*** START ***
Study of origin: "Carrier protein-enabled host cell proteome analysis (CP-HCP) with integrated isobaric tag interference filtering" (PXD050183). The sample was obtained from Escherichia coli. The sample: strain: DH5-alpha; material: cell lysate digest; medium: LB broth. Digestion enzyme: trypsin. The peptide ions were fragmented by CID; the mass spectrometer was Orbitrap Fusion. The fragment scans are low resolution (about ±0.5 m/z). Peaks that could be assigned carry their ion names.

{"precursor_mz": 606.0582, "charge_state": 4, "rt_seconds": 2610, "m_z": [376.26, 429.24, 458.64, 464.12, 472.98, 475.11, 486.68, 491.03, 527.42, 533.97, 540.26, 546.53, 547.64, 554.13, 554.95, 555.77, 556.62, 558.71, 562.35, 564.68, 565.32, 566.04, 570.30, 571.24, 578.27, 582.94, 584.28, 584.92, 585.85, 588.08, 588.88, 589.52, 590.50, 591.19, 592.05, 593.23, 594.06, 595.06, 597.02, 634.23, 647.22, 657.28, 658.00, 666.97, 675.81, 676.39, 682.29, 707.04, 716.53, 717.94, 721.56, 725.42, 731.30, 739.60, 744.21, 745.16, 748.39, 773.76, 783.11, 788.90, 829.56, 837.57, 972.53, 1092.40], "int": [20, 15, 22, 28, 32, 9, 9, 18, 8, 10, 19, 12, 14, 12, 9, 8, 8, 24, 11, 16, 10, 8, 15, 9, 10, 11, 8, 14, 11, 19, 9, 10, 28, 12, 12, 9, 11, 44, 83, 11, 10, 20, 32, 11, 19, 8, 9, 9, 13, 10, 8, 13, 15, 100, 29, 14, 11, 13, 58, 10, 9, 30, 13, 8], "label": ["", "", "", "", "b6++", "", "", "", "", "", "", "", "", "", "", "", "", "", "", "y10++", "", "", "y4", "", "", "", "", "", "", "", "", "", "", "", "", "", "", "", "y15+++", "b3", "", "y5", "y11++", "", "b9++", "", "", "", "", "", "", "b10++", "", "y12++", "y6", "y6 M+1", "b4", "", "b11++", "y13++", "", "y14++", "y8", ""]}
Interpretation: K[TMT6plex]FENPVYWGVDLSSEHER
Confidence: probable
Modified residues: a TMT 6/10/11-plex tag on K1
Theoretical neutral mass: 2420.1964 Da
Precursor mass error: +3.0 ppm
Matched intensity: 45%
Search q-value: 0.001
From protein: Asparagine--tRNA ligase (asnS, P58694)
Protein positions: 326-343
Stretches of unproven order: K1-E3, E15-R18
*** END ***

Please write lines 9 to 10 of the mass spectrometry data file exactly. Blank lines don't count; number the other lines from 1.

Search q-value: 0.001
From protein: Asparagine--tRNA ligase (asnS, P58694)